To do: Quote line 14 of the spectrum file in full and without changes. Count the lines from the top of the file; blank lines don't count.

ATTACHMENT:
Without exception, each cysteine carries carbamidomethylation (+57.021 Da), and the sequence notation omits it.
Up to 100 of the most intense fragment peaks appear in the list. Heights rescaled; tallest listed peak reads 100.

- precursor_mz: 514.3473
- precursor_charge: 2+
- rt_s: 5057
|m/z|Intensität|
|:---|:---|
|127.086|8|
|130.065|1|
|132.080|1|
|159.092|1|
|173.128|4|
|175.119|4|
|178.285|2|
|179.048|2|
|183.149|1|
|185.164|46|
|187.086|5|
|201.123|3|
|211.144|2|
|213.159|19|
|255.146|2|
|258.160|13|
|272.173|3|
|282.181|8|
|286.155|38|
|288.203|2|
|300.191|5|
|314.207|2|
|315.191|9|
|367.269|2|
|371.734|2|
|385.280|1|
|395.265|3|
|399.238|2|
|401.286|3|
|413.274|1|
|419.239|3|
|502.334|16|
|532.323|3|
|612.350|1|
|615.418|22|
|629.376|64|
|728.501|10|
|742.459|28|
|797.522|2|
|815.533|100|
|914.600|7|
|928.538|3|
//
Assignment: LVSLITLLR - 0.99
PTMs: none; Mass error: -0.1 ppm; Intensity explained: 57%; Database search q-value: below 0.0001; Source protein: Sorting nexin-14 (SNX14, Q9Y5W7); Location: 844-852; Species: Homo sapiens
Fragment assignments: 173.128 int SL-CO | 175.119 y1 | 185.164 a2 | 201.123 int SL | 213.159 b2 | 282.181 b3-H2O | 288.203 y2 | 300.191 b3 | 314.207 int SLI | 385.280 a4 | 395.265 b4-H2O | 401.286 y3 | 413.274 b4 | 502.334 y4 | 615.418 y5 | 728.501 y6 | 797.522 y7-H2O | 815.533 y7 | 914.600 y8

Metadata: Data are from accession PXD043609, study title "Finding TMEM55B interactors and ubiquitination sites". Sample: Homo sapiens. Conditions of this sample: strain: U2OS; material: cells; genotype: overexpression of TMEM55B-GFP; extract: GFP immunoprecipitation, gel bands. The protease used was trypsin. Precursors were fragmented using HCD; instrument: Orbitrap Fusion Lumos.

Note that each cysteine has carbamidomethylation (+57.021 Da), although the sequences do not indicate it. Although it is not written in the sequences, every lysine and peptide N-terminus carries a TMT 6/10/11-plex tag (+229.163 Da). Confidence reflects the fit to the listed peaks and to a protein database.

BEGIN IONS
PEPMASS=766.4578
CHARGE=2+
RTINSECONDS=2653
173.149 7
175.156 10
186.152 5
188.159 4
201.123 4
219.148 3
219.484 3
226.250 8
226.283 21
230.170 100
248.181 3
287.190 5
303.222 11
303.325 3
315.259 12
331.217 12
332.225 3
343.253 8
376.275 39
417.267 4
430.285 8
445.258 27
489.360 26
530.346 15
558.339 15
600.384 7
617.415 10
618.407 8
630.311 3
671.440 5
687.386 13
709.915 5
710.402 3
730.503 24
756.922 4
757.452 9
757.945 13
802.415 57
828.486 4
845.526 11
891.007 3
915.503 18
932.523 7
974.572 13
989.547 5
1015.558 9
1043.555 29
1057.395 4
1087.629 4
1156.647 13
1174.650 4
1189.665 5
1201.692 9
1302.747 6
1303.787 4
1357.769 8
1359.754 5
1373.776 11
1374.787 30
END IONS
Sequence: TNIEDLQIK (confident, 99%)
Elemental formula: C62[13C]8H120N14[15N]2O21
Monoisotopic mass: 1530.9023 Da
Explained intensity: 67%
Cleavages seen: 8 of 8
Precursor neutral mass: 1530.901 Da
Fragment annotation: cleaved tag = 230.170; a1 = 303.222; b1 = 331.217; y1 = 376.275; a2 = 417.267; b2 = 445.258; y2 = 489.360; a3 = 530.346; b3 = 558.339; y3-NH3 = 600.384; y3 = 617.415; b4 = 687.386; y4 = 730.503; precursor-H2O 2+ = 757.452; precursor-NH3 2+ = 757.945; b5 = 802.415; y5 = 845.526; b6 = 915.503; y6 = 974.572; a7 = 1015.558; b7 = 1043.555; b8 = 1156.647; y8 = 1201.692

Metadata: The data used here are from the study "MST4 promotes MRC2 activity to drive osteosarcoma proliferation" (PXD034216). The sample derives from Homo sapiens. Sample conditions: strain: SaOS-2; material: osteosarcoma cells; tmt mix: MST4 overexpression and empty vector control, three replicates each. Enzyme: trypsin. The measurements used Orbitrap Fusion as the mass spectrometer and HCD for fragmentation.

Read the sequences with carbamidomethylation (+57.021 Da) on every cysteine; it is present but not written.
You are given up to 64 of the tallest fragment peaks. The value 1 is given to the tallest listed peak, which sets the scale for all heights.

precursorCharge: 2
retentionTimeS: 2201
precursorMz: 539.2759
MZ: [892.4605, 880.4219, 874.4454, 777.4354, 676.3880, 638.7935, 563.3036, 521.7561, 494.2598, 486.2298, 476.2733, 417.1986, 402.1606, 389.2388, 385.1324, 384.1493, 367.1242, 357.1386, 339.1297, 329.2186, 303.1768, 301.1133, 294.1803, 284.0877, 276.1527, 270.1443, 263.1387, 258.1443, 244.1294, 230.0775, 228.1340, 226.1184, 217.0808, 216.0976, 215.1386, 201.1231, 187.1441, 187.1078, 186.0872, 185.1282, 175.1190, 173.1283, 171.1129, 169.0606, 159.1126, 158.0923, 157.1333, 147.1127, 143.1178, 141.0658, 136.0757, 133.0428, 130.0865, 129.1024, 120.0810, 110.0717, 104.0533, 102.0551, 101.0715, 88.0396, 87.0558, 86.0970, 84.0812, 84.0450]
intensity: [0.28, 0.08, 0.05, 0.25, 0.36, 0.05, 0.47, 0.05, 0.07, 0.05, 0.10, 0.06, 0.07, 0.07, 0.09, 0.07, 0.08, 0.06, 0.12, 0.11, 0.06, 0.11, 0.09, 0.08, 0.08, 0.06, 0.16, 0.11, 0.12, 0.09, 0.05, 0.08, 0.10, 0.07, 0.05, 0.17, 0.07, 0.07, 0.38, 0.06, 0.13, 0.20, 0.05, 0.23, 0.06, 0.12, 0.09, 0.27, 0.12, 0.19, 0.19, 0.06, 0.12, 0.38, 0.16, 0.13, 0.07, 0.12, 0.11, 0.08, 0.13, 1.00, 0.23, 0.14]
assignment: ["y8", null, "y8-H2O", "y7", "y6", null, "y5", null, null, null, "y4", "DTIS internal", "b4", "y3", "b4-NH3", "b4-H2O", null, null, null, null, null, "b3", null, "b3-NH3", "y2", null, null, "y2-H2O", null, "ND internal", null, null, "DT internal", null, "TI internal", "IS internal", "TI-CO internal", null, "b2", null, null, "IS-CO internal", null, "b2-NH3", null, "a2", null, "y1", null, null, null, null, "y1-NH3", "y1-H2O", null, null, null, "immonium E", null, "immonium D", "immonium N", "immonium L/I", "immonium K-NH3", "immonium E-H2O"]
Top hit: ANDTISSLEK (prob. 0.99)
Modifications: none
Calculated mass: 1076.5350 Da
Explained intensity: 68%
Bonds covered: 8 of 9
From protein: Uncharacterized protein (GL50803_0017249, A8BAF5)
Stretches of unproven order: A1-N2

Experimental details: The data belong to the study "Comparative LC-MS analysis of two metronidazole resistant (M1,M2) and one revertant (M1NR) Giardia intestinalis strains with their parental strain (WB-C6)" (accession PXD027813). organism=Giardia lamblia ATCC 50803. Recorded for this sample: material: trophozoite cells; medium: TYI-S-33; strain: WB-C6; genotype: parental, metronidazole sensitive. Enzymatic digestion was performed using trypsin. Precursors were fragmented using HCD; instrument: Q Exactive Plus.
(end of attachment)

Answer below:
|178.285|2|